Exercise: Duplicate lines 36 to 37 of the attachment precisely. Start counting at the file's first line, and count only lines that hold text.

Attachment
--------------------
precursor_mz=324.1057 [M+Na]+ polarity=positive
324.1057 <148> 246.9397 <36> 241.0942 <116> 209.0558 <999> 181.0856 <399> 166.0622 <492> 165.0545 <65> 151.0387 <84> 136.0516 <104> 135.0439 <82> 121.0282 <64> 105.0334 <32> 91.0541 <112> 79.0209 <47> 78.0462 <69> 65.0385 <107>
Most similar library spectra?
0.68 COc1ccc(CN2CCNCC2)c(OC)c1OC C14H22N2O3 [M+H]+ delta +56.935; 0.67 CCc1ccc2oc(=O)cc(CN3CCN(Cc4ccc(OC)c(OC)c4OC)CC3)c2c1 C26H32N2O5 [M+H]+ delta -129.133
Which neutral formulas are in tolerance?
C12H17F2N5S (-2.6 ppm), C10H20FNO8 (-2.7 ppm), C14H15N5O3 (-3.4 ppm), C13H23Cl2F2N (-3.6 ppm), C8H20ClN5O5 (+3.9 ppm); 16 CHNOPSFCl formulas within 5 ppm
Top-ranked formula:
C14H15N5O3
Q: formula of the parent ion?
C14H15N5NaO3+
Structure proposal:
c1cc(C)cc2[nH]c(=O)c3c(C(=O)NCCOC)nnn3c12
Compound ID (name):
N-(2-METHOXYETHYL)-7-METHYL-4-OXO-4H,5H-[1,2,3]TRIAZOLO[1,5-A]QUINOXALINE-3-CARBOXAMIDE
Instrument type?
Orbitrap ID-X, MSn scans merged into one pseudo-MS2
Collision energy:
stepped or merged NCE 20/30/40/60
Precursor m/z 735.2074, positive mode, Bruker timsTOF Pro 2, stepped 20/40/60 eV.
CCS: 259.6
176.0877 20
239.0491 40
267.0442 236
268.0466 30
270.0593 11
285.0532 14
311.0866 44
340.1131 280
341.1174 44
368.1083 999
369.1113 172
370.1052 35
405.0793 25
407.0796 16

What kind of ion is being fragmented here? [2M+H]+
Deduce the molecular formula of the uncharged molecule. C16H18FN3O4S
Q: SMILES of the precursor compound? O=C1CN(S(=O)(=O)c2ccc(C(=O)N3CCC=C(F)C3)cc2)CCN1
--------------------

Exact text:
Deduce the molecular formula of the uncharged molecule. C16H18FN3O4S
Q: SMILES of the precursor compound? O=C1CN(S(=O)(=O)c2ccc(C(=O)N3CCC=C(F)C3)cc2)CCN1